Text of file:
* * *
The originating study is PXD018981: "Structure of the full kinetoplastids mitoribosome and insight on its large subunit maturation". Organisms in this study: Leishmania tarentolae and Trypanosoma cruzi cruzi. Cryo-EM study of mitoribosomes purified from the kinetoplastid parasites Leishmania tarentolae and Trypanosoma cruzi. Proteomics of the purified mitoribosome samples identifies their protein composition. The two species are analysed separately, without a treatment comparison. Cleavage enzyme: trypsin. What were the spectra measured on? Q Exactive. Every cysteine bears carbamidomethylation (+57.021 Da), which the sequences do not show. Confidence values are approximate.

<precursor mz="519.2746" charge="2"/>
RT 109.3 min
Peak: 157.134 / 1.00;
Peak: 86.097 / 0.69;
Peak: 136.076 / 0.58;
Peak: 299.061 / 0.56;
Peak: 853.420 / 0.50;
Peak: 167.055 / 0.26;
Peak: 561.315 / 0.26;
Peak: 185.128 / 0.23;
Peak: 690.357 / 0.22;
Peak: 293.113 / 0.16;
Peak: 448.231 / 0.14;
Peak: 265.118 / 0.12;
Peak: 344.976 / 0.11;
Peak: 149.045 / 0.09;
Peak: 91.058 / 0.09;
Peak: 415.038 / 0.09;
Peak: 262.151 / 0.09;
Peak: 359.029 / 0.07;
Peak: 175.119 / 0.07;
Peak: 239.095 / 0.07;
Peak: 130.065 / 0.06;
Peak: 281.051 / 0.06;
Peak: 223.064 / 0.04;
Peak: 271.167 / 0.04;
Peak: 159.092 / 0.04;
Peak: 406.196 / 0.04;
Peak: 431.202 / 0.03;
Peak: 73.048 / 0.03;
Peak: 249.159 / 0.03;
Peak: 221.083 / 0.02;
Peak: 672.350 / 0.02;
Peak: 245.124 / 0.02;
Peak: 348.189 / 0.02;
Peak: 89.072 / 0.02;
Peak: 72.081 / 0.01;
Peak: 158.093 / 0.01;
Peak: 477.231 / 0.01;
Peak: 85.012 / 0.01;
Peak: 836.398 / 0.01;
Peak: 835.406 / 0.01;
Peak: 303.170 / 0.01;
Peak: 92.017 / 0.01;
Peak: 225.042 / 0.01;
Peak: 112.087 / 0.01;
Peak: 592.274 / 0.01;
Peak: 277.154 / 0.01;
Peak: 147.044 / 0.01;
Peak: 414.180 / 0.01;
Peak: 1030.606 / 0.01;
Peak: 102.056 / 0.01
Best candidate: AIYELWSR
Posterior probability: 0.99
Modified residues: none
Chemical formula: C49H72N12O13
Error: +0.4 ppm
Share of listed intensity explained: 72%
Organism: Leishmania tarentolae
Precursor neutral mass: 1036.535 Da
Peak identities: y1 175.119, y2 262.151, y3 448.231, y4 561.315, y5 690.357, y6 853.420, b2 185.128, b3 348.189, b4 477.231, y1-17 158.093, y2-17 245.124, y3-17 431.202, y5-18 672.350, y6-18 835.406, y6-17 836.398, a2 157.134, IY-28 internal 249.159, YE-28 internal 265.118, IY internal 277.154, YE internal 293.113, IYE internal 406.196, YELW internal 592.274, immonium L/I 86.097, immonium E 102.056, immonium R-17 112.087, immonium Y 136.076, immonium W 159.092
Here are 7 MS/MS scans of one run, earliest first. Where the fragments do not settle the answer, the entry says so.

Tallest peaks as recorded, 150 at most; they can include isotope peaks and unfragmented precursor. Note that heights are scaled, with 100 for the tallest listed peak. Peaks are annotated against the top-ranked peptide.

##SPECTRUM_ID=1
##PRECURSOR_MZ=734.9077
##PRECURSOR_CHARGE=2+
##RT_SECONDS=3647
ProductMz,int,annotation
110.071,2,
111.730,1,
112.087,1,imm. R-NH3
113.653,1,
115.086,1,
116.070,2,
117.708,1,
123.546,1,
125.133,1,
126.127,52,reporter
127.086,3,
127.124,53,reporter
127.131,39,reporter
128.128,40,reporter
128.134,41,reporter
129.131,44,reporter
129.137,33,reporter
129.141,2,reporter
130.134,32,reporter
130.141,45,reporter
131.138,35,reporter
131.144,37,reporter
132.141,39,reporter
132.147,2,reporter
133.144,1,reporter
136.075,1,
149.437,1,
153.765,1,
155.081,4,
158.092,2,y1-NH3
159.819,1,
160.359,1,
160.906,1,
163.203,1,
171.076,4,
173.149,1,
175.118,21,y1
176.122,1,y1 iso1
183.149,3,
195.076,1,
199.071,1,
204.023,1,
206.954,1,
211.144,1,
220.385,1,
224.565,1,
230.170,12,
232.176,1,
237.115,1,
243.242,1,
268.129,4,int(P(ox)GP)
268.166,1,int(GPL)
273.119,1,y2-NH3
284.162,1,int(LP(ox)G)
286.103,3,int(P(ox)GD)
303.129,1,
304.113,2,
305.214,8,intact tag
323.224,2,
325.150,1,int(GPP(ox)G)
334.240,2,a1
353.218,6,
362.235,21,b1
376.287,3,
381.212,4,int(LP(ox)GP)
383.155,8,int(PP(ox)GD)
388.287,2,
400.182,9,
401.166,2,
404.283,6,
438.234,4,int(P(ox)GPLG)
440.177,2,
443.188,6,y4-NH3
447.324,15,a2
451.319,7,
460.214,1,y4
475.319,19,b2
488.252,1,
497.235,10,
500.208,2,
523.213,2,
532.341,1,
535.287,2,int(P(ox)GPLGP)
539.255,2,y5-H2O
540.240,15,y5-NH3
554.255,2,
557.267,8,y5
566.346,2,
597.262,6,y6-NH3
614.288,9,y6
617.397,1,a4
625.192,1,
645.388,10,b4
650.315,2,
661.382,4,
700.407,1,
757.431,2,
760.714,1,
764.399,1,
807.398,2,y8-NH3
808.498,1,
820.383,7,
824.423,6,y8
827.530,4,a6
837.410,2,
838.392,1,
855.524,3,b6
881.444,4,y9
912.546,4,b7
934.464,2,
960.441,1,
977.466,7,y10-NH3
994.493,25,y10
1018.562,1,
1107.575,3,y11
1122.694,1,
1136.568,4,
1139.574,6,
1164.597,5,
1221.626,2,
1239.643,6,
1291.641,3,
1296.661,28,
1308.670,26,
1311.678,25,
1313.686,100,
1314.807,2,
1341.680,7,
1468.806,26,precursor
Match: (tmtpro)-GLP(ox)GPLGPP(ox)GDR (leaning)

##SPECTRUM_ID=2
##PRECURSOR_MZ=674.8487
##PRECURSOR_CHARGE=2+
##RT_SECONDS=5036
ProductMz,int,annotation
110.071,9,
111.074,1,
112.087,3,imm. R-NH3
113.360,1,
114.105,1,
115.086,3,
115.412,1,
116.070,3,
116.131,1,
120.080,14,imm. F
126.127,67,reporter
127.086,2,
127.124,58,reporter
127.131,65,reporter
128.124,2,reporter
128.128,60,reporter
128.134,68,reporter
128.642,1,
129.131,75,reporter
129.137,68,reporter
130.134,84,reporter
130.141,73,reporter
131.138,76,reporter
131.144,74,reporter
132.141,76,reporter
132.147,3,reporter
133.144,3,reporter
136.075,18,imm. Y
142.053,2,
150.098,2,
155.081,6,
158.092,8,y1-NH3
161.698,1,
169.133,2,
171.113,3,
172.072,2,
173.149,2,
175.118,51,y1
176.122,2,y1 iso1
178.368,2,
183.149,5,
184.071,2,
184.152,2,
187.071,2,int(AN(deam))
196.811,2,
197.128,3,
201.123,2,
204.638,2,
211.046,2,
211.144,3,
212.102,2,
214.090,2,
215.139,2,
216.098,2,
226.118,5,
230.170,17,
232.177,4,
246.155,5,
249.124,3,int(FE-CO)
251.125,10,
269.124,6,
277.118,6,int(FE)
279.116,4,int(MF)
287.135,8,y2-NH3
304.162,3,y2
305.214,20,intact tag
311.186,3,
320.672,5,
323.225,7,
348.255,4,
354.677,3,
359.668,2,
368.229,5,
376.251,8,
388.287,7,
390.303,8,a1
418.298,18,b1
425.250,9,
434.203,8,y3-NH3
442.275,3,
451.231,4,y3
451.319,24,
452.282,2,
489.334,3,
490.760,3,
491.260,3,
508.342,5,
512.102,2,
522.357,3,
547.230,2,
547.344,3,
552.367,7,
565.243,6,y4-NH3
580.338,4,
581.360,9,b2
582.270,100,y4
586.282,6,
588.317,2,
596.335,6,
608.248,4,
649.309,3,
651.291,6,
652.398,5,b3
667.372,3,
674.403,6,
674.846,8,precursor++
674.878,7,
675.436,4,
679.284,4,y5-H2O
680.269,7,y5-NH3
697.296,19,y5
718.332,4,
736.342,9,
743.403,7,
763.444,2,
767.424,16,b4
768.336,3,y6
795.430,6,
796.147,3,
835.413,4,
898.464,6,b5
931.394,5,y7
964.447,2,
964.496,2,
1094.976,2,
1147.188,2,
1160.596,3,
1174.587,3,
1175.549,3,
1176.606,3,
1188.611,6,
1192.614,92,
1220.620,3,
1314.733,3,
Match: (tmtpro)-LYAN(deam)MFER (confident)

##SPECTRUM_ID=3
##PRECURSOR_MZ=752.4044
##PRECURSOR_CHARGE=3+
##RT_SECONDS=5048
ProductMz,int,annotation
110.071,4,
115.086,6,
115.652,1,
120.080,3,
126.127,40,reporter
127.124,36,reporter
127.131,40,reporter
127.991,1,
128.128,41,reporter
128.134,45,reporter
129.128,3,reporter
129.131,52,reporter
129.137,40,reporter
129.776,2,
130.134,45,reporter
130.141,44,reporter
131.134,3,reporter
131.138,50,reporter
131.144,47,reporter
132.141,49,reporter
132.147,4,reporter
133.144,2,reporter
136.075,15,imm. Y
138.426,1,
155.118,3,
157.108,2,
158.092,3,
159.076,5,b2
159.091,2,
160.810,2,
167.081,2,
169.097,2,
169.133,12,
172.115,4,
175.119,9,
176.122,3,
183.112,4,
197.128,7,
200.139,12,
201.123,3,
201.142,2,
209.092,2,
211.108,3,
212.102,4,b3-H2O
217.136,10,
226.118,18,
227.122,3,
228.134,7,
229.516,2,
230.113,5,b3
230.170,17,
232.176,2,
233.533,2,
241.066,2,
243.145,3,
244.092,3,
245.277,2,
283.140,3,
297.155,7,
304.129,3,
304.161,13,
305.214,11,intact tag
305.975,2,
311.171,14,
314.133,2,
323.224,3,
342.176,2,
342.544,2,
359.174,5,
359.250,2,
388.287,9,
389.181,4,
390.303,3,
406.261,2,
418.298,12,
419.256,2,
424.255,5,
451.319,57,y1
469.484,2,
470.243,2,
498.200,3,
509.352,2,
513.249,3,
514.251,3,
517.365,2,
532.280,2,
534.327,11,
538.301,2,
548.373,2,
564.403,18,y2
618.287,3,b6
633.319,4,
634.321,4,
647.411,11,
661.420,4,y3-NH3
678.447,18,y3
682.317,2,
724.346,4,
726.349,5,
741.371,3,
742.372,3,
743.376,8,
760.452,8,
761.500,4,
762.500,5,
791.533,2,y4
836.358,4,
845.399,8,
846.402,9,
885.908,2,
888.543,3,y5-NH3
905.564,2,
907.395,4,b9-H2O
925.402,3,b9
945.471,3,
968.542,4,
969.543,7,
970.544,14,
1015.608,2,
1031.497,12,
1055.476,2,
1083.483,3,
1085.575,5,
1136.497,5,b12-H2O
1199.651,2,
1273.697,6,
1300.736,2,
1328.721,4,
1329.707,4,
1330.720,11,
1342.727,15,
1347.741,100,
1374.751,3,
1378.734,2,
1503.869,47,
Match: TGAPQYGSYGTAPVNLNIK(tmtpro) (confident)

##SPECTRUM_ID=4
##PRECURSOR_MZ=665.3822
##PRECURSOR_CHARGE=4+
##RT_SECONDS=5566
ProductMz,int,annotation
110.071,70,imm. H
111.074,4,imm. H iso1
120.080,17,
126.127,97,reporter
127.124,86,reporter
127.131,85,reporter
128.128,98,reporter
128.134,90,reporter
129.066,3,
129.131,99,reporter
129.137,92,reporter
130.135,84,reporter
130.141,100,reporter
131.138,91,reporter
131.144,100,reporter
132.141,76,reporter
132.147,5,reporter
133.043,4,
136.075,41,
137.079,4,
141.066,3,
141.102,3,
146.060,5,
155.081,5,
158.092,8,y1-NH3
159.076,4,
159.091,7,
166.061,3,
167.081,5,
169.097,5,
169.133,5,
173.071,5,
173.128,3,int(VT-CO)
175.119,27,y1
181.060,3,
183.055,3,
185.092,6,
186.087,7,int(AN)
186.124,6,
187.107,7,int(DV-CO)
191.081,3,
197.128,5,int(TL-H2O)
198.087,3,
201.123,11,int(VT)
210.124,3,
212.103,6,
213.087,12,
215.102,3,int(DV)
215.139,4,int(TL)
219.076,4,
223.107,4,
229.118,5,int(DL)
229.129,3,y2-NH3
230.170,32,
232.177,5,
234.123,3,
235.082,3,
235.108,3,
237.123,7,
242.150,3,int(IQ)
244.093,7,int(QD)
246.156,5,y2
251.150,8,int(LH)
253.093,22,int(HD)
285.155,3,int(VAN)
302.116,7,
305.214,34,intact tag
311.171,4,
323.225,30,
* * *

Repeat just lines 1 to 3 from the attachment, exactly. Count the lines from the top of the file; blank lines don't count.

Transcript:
The originating study is PXD018981: "Structure of the full kinetoplastids mitoribosome and insight on its large subunit maturation". Organisms in this study: Leishmania tarentolae and Trypanosoma cruzi cruzi. Cryo-EM study of mitoribosomes purified from the kinetoplastid parasites Leishmania tarentolae and Trypanosoma cruzi. Proteomics of the purified mitoribosome samples identifies their protein composition. The two species are analysed separately, without a treatment comparison. Cleavage enzyme: trypsin. What were the spectra measured on? Q Exactive. Every cysteine bears carbamidomethylation (+57.021 Da), which the sequences do not show. Confidence values are approximate.

<precursor mz="519.2746" charge="2"/>
RT 109.3 min